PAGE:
If we notice we’re having a negative thought about ourselves, one quick yet powerful trick is to ask, “Would I say these things to a friend?” The answer is almost always “no.” If we wouldn’t talk to someone we care about like that, we shouldn’t talk to ourselves that way either.

For more info on factors that can contribute to depression, see our Common Stressors tab on our Stress Management page.

For practical tips on overcoming suicidal thoughts, see our Managing Suicidal Thoughts page.

Part 1: Understand That Depression Affects Your Thinking

Depression twists and narrows our view of the world, skewing our thoughts toward more negative judgements and interpretations. At the same time, depression can also make it hard to recognize or acknowledge anything positive. The way we see things when we’re depressed usually isn’t very accurate.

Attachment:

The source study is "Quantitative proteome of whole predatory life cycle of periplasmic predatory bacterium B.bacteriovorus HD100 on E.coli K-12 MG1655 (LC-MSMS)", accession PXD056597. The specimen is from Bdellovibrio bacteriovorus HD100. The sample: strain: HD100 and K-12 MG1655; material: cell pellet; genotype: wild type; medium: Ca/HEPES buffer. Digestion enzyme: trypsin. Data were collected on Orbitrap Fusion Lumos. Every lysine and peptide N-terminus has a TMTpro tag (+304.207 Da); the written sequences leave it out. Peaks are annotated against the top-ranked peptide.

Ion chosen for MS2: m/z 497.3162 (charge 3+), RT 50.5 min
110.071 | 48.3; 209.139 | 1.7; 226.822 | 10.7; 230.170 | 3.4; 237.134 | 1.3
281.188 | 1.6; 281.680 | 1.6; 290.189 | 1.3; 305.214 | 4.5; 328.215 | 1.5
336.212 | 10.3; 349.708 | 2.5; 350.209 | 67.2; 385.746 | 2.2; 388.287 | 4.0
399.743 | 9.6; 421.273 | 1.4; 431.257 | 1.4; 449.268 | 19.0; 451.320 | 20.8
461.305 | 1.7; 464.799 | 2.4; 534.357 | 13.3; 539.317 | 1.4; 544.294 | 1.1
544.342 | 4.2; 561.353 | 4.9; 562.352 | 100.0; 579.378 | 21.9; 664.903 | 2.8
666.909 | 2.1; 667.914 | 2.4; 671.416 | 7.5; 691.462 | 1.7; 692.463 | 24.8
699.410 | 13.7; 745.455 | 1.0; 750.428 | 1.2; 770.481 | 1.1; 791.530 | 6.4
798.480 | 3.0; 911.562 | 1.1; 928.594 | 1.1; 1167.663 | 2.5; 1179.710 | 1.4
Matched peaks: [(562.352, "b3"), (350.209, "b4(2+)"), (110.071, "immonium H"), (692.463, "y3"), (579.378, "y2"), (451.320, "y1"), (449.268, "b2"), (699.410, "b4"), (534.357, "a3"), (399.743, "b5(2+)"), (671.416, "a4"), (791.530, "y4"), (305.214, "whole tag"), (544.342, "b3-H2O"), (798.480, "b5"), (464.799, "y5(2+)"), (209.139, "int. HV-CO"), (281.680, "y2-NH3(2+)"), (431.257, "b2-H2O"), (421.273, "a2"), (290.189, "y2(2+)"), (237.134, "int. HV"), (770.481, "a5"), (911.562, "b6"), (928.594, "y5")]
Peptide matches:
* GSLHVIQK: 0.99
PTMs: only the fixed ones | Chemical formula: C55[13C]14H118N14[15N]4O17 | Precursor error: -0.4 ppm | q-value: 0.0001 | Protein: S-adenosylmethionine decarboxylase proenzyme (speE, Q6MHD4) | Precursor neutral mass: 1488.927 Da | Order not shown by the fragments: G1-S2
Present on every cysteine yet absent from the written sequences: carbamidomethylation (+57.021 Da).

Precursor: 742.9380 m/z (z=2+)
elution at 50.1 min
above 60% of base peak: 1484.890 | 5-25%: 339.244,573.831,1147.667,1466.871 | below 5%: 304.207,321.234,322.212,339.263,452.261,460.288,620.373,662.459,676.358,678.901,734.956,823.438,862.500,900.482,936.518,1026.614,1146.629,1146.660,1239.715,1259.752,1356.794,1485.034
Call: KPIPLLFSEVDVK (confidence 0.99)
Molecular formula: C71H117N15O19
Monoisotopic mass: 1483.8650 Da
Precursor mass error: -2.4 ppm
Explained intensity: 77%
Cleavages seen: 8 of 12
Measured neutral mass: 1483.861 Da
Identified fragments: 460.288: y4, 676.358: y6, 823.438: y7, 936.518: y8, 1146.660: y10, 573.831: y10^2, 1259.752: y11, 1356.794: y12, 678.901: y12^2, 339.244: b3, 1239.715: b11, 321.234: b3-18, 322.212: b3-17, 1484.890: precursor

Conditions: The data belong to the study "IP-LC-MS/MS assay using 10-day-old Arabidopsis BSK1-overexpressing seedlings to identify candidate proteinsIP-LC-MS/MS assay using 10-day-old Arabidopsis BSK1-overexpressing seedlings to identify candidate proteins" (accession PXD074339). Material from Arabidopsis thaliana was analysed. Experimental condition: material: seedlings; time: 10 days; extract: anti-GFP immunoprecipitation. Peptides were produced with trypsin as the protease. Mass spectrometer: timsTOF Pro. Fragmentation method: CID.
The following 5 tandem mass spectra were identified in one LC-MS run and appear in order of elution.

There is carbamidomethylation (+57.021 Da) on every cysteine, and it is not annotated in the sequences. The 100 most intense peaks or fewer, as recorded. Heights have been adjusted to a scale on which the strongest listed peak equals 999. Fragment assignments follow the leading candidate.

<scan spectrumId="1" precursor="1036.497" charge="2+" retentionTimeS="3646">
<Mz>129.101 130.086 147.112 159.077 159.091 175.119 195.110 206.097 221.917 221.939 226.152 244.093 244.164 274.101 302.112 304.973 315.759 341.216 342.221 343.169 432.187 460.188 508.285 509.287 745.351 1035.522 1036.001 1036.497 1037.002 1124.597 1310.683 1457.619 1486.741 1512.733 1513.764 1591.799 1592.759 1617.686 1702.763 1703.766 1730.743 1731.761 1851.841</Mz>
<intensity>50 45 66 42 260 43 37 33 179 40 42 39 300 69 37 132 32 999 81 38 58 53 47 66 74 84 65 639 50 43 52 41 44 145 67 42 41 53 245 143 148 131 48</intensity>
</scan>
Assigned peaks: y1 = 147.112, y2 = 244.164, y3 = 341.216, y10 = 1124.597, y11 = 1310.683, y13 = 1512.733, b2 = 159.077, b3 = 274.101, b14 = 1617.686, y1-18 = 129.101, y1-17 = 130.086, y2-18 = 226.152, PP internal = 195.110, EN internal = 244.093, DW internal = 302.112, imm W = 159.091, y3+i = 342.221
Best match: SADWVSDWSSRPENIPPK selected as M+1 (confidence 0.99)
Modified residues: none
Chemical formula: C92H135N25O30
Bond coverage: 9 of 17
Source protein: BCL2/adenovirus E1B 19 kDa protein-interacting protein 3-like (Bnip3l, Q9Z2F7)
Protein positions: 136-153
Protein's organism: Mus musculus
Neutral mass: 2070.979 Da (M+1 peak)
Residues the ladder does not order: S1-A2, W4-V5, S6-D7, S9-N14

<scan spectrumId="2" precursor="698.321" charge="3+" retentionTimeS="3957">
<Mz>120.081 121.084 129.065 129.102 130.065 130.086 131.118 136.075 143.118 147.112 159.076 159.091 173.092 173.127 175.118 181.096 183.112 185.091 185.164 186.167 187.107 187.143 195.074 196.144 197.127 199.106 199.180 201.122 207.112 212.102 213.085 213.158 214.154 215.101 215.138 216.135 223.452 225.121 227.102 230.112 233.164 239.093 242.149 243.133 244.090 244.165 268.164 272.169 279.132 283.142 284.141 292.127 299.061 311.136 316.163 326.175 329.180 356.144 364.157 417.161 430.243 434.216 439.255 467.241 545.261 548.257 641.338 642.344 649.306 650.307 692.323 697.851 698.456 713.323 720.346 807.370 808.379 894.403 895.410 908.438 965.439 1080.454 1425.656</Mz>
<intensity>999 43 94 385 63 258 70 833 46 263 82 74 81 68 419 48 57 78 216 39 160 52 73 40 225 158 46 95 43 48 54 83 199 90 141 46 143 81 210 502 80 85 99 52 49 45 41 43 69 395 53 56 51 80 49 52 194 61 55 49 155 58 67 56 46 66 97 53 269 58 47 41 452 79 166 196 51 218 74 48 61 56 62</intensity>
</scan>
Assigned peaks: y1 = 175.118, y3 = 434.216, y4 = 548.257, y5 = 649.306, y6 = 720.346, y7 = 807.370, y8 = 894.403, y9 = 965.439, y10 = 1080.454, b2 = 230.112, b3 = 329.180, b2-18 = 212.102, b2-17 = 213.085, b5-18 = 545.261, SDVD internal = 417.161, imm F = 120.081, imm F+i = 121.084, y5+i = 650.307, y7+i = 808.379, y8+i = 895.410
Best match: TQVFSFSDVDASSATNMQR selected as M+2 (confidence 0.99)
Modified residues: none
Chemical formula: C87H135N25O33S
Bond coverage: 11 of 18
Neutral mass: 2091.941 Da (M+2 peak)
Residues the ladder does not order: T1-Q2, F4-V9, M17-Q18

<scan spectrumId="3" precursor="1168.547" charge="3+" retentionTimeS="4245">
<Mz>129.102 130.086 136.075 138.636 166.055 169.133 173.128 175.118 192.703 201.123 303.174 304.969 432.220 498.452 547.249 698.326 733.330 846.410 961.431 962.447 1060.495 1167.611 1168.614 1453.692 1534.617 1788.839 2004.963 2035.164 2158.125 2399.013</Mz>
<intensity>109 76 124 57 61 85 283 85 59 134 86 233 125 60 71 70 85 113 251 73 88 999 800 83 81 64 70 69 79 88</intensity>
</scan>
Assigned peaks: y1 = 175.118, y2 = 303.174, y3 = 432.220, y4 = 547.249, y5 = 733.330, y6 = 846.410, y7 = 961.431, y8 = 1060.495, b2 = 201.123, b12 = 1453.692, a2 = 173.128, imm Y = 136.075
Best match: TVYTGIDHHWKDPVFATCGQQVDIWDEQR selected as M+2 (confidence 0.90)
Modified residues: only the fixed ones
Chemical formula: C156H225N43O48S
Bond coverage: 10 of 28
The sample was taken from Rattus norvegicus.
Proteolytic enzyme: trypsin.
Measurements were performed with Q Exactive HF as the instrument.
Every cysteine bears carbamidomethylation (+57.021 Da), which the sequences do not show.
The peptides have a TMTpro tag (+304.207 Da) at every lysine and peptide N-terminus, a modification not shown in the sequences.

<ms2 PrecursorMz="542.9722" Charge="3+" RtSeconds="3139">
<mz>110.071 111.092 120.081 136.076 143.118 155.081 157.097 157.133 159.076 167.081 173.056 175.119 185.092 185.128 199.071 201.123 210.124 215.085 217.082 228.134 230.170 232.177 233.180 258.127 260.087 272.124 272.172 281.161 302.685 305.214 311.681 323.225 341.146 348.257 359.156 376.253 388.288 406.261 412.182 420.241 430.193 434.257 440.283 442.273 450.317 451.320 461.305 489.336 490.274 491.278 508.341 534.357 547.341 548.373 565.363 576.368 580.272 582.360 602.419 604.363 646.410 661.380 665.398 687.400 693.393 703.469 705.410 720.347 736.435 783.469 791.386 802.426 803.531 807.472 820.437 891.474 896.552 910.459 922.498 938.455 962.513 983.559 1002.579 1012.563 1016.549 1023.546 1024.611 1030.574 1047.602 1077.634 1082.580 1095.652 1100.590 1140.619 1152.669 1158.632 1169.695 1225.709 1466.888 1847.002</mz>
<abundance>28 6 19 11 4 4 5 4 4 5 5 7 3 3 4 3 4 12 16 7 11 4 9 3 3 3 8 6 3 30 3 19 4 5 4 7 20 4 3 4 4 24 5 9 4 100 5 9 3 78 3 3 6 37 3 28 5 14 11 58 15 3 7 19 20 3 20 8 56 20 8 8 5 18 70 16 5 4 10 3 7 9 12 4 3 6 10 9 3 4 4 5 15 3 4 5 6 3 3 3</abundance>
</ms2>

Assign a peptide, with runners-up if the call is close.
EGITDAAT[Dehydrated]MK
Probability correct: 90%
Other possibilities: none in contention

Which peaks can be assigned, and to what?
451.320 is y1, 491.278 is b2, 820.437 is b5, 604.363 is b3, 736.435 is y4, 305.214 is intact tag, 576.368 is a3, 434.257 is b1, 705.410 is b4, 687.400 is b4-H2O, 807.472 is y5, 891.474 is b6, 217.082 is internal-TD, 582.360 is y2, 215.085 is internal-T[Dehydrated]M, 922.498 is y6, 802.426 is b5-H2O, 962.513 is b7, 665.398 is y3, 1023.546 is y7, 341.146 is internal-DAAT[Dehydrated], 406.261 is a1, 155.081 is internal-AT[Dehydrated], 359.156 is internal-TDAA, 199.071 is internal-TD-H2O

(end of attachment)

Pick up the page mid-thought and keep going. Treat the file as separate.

For example, if a friend postpones plans, our usual thought process might be:

  • ‘This sucks, but we can hang out another time. I’ll see if someone else is available, or go by myself.’

But with depression, our thoughts tend to be more like:

  • ‘This sucks. I guess I’m not worth their time. They’ll probably cancel next time we plan something too. People are always canceling on me. What do I expect? Everyone knows I’m a fucking loser.’

Understanding that depression is negatively affecting our thoughts and perspectives of ourselves and the world around us is a crucial step to gaining some much needed separation from these thoughts.

Part 2: Learn to Recognize Negative Thoughts

It can be a bit confusing to differentiate automatic negative thoughts from other, more useful and healthy thoughts we have.